Antiwar protesters: Permission not granted

Matthew May
Friday's online edition of the Lafayette, Indiana Journal and Courier features a story  about an anti-war demonstration that took place on the Memorial Mall at Purdue University during the last couple of days. The American Friends Service Committee, along with a Lafayette group called the "Five Years is Enough Coalition" placed 146 pairs of combat boots on the mall lawn, representing the 146 Hoosiers who have given the last measure of devotion during the battle of Iraq in the war against Islamic jihad.   

At one point during the demonstration, political science professor Harry Targ read from a book of short stories and poems written by veterans of the Iraq campaign opposed to the war. Targ, as some readers may recall, was among those singled out in David Horowitz's book "The Professors," which identified Horowitz's 101 professors he believed 
to be the most dangerous in the United States.  

This is personal.

Targ's presence brings an interesting personal intersection. Targ was once a professor of mine during undergraduate days at Purdue in West Lafayette, where I regarded his time-warped 60s mentality of "speaking truth to power" displayed in class each session with amusement, as one might regard an eccentric-looking relic in a museum.   

One pair of the boots on the Memorial Mall represents my cousin, Luke Frist of Brookston, Indiana, killed in Iraq in 2004 at the age of 20, about whom I wrote here
. As noted in that piece, had Luke made it through his service he would have walked in his own shoes along the mall, on the way to class -- maybe even Targ's class on American foreign policy -- and on the way to a degree from his beloved Purdue.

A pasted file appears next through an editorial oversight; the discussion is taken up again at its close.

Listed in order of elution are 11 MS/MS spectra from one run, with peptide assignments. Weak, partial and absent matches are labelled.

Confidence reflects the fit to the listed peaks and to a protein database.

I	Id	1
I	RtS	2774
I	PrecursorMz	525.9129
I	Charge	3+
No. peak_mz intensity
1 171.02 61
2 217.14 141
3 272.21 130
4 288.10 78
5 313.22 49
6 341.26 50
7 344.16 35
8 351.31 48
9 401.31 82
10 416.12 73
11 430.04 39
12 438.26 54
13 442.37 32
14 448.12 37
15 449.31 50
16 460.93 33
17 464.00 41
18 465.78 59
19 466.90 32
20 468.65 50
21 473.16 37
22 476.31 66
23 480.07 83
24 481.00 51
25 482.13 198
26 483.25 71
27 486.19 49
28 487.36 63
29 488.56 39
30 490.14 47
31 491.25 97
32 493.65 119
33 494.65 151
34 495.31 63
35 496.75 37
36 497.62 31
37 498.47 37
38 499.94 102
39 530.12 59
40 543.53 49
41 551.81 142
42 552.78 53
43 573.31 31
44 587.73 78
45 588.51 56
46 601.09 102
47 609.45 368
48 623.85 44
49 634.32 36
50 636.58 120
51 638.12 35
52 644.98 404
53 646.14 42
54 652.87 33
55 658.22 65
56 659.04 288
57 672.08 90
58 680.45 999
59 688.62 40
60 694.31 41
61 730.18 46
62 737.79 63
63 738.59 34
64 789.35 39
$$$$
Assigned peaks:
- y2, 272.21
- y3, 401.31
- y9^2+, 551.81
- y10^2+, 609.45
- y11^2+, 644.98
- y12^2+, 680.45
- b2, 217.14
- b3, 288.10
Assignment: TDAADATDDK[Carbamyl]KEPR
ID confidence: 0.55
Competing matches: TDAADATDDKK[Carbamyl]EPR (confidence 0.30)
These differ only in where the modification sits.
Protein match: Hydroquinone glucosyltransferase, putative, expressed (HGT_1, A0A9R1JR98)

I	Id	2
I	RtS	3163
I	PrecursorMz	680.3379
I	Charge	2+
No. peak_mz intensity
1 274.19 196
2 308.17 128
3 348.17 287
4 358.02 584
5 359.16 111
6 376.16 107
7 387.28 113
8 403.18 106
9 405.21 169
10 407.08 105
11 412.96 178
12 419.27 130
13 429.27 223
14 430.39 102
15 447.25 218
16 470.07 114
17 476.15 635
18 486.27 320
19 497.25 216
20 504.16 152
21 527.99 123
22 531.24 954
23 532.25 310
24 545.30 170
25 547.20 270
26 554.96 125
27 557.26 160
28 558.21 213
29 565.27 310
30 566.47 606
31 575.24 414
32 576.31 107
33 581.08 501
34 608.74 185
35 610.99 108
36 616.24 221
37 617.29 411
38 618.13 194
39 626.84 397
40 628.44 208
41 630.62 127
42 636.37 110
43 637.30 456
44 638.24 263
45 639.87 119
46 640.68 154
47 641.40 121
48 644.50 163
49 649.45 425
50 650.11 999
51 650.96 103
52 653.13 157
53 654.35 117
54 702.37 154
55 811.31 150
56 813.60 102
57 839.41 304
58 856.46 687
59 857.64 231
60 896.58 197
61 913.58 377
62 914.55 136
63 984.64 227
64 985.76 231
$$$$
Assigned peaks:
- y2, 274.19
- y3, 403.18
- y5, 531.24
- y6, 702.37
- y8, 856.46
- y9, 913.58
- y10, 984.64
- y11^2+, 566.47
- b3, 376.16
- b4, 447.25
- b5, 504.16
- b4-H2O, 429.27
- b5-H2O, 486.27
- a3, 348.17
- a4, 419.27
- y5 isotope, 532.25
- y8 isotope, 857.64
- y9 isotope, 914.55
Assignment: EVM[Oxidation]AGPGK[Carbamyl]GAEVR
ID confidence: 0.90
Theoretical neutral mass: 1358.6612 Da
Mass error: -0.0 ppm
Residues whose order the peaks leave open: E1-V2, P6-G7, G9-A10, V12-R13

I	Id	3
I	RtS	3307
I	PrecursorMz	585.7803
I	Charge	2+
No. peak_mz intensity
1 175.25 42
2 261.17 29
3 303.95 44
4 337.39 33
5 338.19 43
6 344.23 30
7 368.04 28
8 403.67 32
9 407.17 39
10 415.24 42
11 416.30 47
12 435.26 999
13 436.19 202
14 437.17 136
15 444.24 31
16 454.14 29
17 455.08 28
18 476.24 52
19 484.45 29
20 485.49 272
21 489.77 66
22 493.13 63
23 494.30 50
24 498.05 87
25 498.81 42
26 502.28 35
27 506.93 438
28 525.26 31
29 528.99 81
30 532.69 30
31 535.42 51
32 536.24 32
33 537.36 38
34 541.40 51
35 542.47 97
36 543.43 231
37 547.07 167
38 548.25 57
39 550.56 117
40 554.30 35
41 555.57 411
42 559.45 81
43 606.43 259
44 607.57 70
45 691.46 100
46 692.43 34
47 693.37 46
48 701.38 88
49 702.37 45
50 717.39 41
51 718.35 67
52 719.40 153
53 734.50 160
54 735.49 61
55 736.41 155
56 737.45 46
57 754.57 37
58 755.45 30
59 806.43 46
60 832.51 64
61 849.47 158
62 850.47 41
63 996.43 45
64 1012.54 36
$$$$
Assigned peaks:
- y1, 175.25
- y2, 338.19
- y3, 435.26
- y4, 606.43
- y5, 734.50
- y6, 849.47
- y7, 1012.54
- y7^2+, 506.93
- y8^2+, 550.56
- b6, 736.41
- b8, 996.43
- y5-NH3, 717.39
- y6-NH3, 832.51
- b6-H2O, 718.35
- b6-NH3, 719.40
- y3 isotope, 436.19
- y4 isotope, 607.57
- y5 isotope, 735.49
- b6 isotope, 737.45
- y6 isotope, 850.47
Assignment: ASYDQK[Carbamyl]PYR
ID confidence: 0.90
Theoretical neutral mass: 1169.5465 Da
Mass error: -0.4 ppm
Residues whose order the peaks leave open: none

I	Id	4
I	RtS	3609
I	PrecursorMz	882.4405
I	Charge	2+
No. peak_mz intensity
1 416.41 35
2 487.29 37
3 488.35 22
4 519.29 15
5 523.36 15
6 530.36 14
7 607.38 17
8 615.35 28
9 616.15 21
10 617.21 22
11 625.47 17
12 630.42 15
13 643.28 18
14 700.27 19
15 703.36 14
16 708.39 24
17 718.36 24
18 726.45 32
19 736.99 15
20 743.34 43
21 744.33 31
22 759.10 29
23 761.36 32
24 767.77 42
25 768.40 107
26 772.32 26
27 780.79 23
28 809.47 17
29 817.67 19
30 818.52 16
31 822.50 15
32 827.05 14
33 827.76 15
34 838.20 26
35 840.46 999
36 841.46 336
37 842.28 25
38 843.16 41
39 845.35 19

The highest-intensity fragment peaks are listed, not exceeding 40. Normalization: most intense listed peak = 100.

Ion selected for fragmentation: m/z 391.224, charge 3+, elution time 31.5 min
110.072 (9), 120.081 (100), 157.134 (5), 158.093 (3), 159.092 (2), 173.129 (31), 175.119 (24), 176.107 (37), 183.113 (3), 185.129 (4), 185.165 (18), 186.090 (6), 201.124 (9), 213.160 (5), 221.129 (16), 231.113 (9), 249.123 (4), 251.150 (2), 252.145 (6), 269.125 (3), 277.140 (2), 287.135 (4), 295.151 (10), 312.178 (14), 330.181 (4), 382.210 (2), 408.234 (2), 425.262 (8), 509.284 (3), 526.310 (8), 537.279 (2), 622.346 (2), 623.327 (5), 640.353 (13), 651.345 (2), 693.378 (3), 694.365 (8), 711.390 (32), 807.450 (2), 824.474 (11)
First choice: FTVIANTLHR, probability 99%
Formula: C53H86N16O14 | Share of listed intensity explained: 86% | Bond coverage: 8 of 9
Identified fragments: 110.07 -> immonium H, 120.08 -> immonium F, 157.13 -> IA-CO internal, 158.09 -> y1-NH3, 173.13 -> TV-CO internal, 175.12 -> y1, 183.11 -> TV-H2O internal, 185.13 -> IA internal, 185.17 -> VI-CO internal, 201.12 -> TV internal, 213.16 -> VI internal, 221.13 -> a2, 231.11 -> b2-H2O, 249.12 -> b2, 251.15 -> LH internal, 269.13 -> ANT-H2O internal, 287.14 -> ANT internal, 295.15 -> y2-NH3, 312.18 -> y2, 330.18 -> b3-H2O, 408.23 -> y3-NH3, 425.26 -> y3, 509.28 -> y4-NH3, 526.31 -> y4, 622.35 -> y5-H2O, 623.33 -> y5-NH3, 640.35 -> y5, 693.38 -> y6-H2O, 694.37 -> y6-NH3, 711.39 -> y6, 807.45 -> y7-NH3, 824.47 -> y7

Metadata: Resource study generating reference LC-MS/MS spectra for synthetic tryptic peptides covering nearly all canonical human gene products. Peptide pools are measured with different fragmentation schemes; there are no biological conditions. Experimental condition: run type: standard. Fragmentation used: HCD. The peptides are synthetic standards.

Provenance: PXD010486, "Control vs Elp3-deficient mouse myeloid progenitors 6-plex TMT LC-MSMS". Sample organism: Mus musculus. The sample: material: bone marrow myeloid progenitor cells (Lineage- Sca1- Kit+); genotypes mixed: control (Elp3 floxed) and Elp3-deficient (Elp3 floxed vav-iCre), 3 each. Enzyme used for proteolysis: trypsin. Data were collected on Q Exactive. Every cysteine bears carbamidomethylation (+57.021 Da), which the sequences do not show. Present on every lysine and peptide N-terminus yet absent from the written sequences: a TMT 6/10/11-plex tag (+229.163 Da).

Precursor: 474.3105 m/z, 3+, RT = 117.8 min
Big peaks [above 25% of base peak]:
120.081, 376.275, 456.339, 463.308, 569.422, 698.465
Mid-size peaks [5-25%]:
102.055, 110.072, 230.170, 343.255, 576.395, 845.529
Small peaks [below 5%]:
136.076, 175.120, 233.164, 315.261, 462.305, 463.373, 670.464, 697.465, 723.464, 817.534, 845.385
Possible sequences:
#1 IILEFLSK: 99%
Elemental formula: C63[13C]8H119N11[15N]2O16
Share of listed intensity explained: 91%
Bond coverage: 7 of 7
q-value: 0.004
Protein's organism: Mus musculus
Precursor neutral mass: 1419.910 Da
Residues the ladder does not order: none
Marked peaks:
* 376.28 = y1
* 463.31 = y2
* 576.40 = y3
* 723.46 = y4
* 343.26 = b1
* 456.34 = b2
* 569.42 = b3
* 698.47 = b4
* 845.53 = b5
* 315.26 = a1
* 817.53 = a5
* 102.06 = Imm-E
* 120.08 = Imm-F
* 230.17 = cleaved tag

Such demonstrations are ghoulish affairs because their organizers and supporters nearly always and without fail appropriate the names or images of American soldiers who have died in service without explicit permission from -- or tacit approval of -- the families of those soldiers. It is a tasteless display in furtherance of a hackneyed cliche.

It is never mentioned that each and every one of the soldiers whose memory is being claimed to be honored went into the service willingly. Many enlisted after 9/11. Of course there will be soldiers who survive and live to second-guess or regret their course of action. But that seems to be a decided minority.  

There are no words to adequately describe the pain those families feel when their loved ones return not with smiles but lying in flag-draped coffins. Every step taken every day is tinged with sadness, pain, perhaps even outrage of unimaginable magnitude. One cannot fathom what goes through their minds when confronted with such a display as was featured at the Memorial Mall at Purdue University this week. 

Meanwhile, Harry Targ retreats to his office after his reading, an office no doubt still festooned with the posters of Castro and Che one contemplated in 1992, planning yet another field trip with students to El Jefe's paradise, muttering about the empire that lets him spew forth not only without punishment, but with encouragement and a salary.

Luke Frist and his 145 Indiana comrades-in-arms helped defeat a murderous gang of thugs aiming straight at us who are finally being exterminated from the Earth. Their work and his sacrifice enabled people a world away to live in freedom and further protected anti-American, pro-Communist, pro-terrorists professors like Harry Targ, who as academics would be among the first to be "asked" by the enemy we face to submit or die.  

One can only hope at least some of the student body made that connection as they passed the tacky use of the memories of the honored dead constructed to make a political statement.